However, that’s not to say that applications don’t exist that could otherwise enhance your Starcraft 2 gaming experience in some capacity. Like I said, nothing’s been written specifically for the title, but there are a number of useful, free apps that you can use to otherwise bolster your gaming-life-that-just-so-happens-to-be-Blizzard’s-latest-title. I apologize for the tongue-twistedness of it all; simply put, you can use the following 5 apps to make Starcraft 2—or any game—rock just a little bit more.
July 27, 2010. Hordes upon throngs upon crowds upon oodles upon gobs of people have been waiting for this day, and we’re not just talking about Trainz Simulator’s incredibly devoted contingent of hardcore coal-shovelers. “Hell, it’s about time,” you probably said aloud to yourself as you slipped out of bed this morning. And yeah, it was cheesy and lame, but you don't care, because you're mere seconds, minutes, or hours away from finally playing StarCraft II.
Are you ready, though? Like, really actually ready? It’s been 12 long years since StarCraft first came out, after all. You’re probably so rusty that you’ve officially been declared the world’s first walking tetanus hazard. If only you had some sort of guide – some kind of Internet roadmap that’d put you back on the right track to StarCraft mastery.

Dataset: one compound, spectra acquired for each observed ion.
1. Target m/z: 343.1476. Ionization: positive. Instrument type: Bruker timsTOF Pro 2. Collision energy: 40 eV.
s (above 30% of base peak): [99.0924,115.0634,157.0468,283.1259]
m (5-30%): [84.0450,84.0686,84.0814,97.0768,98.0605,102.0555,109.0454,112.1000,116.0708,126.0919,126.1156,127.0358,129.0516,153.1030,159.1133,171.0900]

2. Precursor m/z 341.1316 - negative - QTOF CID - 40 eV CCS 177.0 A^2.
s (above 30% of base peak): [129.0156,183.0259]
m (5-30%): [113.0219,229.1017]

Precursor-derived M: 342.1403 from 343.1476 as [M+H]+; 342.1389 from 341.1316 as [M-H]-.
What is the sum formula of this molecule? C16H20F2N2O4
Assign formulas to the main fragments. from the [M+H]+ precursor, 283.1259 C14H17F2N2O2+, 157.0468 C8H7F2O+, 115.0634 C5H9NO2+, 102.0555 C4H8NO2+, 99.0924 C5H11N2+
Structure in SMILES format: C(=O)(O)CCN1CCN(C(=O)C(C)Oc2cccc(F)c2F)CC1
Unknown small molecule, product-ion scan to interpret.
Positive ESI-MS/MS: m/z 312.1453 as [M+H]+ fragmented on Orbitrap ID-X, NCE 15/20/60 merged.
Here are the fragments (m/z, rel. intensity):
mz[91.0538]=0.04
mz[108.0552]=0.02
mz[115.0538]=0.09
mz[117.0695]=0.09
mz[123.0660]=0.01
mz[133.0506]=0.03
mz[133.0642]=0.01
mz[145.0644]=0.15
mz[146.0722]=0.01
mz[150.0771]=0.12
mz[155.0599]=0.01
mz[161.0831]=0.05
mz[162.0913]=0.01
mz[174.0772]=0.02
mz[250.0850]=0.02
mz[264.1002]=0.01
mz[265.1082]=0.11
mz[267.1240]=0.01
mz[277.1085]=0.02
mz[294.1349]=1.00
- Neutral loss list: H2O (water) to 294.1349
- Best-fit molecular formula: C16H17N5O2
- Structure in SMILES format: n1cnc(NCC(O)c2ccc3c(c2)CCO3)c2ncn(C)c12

Hey, look over there! Just beyond that break. Is that…? It is! Lucky day, huh?
We're sure Blizzard spared no expense giving the StarCraft franchise a modern makeover, but the developer won't be hearing any disembodied voices warning of depleted minerals or vespene gas any time soon. See, as it turns out, The Wall Street Journal made a teensy-weensy $100 million dollar-sized mistake.
“Activision Blizzard Inc. hasn't disclosed development costs for its Starcraft II videogame. A July 16 Technology article about the Starcraft sequel incorrectly said the company spent more than $100 million to develop the game; that figure referred to its World of Warcraft game,” reads a correction on The Wall Street Journal's site.